By Gary Weber, May 7, 1996

A bit of background... Back in 1984, I purchased my NEC PC-8201A. The thing was amazing. I obtained all sorts of upgrades for it (ROM chips, a modem, more memory), and finally a PIC-Disc drive.

The PIC-Disc was much more than simply a disk drive system for the Tandy Model 100 and NEC 8201. It actually turned your machine into a full-blown CP/M computer. You could either run CP/M and live in that world, or you could use the disk drive to save files from the native mode of your machine. In addition to saving & loading individual files, you also could use it to save complete 32K memory images of your native mode, as a backup mechanism to guard against cold starts.

After a few years I had about 20 3.5" disks of information. Some were CP/M software, but most were simply backups and files from my NEC's native mode.

And then, on January 20, 1990, it happened. We all went out to dinner for two hours, only to come back and find that our house had been robbed. Stereo equipment, computer equipment, televisions, just about everything electronic of any value was gone -- INCLUDING MY NEC PC-8201A with PIC-Disc.

Well, our insurance company was very helpful. I was able to replace most of the items that were stolen. The NEC PC-8201A wasn't available new anymore, but the NEC PC-8300 was. After finding out that the 8300 was completely compatible with 8201 software, I had the insurance company order me one.

But unfortunately, Personal Integrated Computers (the makers of the PIC-Disc) had moved onto other things. The PIC-Disc was no longer available. I purchased a Tandy PDD2 and started over. But, I still had these 20 or so PIC disks that I no longer had access to.

I wasn't able to get in contact with anyone who had a PIC-Disc that I could borrow. For six years, I hadn't been able to get at any of these files.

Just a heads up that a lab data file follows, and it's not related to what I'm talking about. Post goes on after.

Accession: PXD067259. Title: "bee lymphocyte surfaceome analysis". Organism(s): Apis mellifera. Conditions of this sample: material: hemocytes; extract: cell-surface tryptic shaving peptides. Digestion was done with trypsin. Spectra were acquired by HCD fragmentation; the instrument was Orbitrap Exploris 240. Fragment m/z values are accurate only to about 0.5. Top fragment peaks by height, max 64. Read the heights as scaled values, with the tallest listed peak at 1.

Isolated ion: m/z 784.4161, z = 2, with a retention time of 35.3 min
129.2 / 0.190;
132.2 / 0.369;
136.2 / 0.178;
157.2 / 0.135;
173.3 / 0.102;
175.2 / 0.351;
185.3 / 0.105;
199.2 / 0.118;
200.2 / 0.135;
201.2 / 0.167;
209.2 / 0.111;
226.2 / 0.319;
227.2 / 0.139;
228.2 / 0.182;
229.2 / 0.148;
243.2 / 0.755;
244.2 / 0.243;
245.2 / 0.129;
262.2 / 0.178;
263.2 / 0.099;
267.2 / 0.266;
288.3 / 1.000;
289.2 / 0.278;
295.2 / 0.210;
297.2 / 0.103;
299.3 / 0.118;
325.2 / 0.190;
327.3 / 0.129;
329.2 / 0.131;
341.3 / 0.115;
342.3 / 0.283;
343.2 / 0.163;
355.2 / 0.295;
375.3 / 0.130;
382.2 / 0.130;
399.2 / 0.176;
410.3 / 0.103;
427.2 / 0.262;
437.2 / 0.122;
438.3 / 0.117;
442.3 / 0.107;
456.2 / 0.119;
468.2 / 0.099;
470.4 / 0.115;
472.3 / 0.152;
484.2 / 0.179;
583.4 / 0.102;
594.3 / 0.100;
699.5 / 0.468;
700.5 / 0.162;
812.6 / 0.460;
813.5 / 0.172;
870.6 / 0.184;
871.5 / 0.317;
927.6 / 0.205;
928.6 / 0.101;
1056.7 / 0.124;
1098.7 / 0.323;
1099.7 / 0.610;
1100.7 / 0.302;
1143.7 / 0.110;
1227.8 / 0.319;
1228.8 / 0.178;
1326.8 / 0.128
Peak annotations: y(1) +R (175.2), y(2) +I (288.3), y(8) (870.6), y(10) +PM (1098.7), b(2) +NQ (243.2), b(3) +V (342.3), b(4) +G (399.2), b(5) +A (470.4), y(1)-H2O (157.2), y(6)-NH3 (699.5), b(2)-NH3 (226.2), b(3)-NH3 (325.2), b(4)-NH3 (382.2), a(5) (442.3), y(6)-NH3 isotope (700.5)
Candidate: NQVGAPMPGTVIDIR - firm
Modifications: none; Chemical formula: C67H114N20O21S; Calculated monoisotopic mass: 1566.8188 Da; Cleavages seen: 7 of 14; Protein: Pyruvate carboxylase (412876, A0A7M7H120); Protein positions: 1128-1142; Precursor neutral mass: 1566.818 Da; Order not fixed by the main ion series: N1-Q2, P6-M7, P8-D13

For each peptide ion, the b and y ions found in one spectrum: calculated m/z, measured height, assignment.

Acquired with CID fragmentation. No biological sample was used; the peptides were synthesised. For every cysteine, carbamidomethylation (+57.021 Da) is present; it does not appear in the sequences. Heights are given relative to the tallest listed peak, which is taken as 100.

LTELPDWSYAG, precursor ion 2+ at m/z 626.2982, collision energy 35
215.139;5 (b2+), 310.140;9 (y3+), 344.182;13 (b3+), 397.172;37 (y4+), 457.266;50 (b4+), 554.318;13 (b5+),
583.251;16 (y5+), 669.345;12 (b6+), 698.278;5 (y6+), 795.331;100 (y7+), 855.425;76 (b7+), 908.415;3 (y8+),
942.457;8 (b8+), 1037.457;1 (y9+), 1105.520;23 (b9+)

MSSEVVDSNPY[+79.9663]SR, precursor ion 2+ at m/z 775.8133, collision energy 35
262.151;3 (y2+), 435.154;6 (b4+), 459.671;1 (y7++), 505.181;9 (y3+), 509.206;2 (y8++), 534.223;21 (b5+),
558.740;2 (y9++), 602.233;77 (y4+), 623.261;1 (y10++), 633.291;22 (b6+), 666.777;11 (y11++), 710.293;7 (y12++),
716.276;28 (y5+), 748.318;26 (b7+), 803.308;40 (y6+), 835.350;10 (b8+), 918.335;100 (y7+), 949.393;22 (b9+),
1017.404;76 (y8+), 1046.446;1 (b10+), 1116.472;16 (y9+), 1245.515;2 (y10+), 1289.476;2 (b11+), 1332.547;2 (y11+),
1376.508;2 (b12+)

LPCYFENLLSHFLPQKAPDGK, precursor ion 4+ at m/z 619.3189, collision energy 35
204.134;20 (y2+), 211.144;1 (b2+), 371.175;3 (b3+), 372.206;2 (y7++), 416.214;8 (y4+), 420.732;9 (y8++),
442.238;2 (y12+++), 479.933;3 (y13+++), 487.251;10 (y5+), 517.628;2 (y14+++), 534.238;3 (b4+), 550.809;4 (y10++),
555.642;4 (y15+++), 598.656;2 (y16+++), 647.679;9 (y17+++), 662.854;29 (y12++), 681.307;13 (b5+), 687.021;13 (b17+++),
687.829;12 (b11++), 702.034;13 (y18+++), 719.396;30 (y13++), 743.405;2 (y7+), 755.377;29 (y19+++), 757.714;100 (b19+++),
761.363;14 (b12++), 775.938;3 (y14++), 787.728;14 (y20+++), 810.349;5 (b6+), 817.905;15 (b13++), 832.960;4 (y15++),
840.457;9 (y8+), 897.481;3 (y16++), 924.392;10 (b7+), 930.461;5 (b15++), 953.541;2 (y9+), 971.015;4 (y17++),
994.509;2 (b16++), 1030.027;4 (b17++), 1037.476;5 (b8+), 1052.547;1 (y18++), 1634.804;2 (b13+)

That is, until March of 1996, when I came across a special piece of software that I never knew about. This piece of software opened the door to those six-year old disks that I'd been holding onto, knowing that SOMEDAY I'd be able to read them. The day had come...

The 22DISK Software

This software runs on an IBM-compatible machine. The "22" in 22DISK comes from CP/M 2.2, which was the most popular CP/M version in operation. It has the capability to reconfigure the disk controller in an IBM-compatible to read any density of CP/M diskette. It knows about 400 different CP/M disk formats, all with varying sector sizes, cluster sizes, etc... It also had the ability to be configured for any custom CP/M disk configuration in case yours wasn't one of the 400 that it already supported.

Well, guess what? The PIC-Disc was *NOT* in its database. This meant that I had to go through the tedious process of identifying all of the detailed attributes about the format of a PIC-Disc. Was it single or double sided? Did it have 40 or 80 cylinders? How many sectors were there per track? What was the byte size of the sectors? What was the writing-order of the sectors on the track? How large was the directory table? In addition to all of that, there were several other odd parameters which the 22DISK documentation helped me determine.

After I was all done, I finally had the proper data to give to 22DISK's definition file. I can't fully explain the excitement I felt when seeing the directory of one of my PIC-Discs show up on my desktop's screen... But it was awesome!


When 22DISK is installed, there is an index database which has all of the information for each format of disk that it can handle. This file is is called CPMDISKS.DEF. If you need to add an entry for your CP/M disk format, you must first decompile the index into a text file using the STRIPIDX program:

Now that you have the CPMDISKS.NOI text file, you can make an entry. The documentation for the 22DISK program takes you through the process of coming up with the information about your CP/M disk's format. For the PIC-Disc, the entry looks like this:

     BEGIN PIC1  PIC-Disc SSDD 96tpi 3.5"
     SIDES 1
     SECTORS 9,512
     SKEW 1
     SIDE1 0 1,3,5,7,9,2,4,6,8
     BSH 4 BLM 15 EXM 1 DSM 194 DRM 63 AL0 080H AL1 0 OFS 2
Now the CPMDISKS.NOI file needs to get compiled back into the index file:
That was all there was to do! There are a series of programs in the 22DISK package which perform various disk functions. All you do is tell them which CP/M format you have with a parameter on the command line (in this case, the parameter was /PIC1 indicating the name of the format above).


All of the files I had on all my PIC-Discs are now safe on other media. Thanks to 22DISK, I have access to stuff I hadn't seen for the last six years.